The Symbolic Jesus: Historical Scholarship, Judaism and the Construction of Contemporary Identity
It is widely accepted that Jesus was a Jew. However, both Christian and New Testament scholarship have a strong anti-Jewish history. 'The Symbolic Jesus' presents the controversies surrounding the Jewishness of Jesus. It examines the insistence among historical Jesus scholars that Jesus was a Jew and the ways this frames the figure of Jesus in ancient Christian literature. The book examines the anti-Jewish legacy of the past and more recent approaches to biblical scholarship. Contemporary identity issues - scholarly, political, religious and cultural - are shown to lie at the heart of the debate.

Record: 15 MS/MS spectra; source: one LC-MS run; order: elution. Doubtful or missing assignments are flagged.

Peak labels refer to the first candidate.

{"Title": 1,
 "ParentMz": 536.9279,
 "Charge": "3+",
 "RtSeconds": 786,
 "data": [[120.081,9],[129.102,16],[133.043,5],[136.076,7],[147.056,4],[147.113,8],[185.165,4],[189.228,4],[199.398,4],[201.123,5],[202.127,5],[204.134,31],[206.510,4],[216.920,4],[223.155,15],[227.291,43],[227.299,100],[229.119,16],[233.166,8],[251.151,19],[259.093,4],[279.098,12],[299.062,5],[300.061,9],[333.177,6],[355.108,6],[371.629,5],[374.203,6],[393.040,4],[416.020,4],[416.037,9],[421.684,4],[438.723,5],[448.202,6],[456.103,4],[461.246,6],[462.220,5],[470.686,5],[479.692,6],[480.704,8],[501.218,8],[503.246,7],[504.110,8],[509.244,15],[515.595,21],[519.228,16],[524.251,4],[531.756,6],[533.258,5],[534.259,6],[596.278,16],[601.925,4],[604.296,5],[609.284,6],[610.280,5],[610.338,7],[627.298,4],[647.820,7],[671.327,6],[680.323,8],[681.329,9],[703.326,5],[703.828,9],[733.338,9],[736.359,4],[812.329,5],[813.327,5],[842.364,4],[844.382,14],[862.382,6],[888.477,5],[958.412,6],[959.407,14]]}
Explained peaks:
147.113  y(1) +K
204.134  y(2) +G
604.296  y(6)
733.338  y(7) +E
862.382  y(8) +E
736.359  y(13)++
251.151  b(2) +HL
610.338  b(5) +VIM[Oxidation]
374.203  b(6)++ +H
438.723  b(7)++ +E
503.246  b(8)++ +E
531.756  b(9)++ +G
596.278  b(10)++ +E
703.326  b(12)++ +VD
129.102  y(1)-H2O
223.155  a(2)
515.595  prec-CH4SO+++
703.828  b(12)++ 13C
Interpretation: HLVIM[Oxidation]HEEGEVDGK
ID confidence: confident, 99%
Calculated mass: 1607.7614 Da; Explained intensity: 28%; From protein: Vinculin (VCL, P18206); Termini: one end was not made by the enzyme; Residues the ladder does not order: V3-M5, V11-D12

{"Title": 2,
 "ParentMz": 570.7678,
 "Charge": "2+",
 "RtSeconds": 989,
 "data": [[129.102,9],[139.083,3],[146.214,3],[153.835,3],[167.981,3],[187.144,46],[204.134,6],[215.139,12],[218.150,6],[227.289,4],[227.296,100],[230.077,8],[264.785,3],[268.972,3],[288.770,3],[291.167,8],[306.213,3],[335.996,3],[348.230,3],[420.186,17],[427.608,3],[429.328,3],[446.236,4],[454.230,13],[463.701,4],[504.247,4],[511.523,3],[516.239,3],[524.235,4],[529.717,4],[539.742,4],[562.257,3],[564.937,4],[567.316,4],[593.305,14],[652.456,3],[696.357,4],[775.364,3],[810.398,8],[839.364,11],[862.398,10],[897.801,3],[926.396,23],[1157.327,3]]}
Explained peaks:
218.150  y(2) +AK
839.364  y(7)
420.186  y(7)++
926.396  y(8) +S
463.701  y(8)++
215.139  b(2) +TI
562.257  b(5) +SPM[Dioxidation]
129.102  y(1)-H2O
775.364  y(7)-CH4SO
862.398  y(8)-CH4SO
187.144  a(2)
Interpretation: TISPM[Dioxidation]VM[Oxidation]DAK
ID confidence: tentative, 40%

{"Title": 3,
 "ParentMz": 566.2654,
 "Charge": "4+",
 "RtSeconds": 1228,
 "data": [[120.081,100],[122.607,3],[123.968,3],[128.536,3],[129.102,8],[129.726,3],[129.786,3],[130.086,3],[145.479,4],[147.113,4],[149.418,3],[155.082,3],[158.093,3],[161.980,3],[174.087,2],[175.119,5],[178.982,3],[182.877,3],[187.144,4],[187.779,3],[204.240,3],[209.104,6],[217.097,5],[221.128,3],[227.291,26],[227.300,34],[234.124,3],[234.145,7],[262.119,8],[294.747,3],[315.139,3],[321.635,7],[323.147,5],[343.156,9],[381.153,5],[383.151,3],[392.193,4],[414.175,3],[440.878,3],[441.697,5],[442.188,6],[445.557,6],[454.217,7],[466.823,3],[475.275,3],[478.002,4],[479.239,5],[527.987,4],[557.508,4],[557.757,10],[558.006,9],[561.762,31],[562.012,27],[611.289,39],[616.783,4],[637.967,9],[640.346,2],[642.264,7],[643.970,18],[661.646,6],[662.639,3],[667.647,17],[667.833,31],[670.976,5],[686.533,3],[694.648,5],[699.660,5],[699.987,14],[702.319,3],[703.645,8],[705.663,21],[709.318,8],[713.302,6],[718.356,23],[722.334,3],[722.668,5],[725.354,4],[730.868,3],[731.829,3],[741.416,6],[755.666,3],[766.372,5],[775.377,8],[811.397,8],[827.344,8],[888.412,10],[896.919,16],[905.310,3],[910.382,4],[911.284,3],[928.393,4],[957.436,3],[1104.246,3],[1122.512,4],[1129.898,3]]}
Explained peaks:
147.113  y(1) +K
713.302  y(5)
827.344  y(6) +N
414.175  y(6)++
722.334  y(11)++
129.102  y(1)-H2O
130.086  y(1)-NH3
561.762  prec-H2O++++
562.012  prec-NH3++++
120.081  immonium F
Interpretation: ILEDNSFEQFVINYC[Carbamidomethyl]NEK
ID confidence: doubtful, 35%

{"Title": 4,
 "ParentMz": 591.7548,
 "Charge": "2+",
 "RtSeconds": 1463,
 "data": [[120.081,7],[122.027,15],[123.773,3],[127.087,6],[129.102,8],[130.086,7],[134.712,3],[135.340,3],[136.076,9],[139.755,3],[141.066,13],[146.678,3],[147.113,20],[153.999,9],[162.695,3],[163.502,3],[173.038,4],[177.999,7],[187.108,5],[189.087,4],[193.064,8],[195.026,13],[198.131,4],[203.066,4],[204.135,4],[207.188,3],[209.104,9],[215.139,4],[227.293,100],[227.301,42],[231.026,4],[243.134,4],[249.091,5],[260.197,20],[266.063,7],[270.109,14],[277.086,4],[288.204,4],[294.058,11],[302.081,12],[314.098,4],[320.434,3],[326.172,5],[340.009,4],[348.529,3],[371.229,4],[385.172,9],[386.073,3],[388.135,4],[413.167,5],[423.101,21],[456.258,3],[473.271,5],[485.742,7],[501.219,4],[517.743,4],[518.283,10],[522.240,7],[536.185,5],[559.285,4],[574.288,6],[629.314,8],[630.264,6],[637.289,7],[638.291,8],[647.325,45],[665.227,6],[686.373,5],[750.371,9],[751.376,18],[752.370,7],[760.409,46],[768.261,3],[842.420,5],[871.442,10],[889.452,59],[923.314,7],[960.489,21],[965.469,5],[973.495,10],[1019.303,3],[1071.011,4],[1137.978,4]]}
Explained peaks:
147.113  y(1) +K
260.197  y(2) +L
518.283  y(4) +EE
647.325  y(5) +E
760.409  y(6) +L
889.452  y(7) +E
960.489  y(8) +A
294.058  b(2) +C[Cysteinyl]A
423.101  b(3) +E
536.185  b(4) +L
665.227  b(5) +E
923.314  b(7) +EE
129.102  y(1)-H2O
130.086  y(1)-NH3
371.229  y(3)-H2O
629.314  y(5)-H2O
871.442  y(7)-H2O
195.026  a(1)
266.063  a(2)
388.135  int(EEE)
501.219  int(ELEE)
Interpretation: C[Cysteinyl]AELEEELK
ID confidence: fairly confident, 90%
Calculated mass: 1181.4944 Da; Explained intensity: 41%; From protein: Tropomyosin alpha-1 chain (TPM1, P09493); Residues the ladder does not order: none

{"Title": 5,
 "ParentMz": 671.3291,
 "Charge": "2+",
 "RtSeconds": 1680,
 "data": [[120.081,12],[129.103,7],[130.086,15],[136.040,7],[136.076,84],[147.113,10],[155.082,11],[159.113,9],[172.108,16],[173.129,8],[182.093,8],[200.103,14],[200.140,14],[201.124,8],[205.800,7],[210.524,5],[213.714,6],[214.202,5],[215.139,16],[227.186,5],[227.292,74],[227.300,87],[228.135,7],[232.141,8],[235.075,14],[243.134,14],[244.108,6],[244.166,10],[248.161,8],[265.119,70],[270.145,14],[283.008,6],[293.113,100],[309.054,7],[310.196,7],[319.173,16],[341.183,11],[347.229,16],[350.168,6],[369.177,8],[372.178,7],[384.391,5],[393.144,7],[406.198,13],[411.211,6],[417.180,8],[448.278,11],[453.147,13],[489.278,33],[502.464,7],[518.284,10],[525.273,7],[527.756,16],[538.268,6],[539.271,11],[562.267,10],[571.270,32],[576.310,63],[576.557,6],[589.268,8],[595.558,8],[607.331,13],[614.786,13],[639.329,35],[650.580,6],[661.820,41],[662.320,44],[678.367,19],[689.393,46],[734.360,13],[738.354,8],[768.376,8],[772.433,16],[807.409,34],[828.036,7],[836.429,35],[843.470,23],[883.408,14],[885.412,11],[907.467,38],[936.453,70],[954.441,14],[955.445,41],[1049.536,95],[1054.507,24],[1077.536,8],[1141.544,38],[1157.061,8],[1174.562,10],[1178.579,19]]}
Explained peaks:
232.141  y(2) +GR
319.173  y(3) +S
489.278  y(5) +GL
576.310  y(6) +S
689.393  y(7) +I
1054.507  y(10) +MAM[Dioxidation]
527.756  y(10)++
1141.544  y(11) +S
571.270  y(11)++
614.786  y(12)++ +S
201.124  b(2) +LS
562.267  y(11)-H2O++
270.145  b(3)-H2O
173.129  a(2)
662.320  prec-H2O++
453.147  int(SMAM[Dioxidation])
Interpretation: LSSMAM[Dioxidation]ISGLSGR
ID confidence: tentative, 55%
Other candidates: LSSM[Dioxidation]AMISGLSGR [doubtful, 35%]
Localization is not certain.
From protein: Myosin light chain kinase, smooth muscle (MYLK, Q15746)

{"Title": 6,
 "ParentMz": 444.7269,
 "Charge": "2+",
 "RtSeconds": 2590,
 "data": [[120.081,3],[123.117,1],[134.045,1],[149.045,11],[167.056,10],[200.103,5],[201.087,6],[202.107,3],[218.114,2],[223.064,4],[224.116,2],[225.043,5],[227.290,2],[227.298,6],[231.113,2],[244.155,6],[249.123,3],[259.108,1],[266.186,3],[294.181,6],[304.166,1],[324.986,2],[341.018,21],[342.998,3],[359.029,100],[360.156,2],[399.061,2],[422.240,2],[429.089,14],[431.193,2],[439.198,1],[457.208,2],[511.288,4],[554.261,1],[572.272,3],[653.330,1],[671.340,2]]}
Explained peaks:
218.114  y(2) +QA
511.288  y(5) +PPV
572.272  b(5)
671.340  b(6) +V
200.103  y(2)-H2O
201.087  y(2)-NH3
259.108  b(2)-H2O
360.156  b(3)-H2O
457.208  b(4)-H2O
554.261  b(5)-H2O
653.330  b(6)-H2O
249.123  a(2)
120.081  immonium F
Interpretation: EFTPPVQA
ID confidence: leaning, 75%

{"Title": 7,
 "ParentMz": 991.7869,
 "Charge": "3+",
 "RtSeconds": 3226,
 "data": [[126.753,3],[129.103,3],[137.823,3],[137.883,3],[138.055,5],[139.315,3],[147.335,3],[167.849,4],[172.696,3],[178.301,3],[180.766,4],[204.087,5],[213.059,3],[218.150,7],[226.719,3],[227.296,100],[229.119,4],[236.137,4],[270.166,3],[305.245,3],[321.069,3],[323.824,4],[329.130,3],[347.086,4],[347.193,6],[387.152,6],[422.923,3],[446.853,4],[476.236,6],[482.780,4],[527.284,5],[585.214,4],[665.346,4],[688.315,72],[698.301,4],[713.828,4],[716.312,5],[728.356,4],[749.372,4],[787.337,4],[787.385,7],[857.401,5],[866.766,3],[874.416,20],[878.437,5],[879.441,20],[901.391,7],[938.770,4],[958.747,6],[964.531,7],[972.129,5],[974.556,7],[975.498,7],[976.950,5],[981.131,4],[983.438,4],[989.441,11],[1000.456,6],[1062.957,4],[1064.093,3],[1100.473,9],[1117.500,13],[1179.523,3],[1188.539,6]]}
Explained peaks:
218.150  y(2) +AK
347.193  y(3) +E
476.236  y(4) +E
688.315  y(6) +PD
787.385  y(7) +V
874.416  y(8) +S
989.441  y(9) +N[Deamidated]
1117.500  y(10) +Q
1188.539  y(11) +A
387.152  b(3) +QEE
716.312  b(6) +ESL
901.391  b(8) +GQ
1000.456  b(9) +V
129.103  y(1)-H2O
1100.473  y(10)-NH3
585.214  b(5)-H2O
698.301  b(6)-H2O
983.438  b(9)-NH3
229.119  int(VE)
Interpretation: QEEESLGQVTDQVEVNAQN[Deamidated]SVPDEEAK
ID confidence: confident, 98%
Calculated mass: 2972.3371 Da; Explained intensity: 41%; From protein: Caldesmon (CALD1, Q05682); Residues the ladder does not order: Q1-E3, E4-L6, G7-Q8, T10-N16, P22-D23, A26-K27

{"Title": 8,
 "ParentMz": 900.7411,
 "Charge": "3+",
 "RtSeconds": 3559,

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accusations actual agenda American ancient Judaism anti-Jewish anti-Judaism anti-Semitism antiquity arguments Arnal assertion assumptions Bultmann canonical century Chamberlain characterization Christian anti-Judaism circumcision claim conclusions contemporary controversy critical Crossan cultural Cynic hypothesis debate distinctive emphasis original especially ethnic evidence fact figure of Jesus first-century focus focusing Freyne Funk Galilean Galilee Gentile Gospel of Mark Gospel of Thomas Grundmann historical Jesus historical Jesus research Holocaust Horsley identity ideology insist instance Israel issues Jerusalem Jesus Seminar Jesus the Jew Jewish Jesus Jewish religion John Dominic Crossan John Kloppenborg Judean Kloppenborg Verbin least Luke Mack's Mark Meier modern Myth N. T. Wright narrative Nazi non-Jewish Jesus offered particular Paula Fredriksen political postmodern precisely producing a non-Jewish question reconstructions of Jesus Reed reject Richard Horsley Sanders scholarly scholars secular simply Smith social sources subtexts synoptic synoptic gospels temple Testament scholarship texts theological Torah traditionalist Vaage Vermes Zionism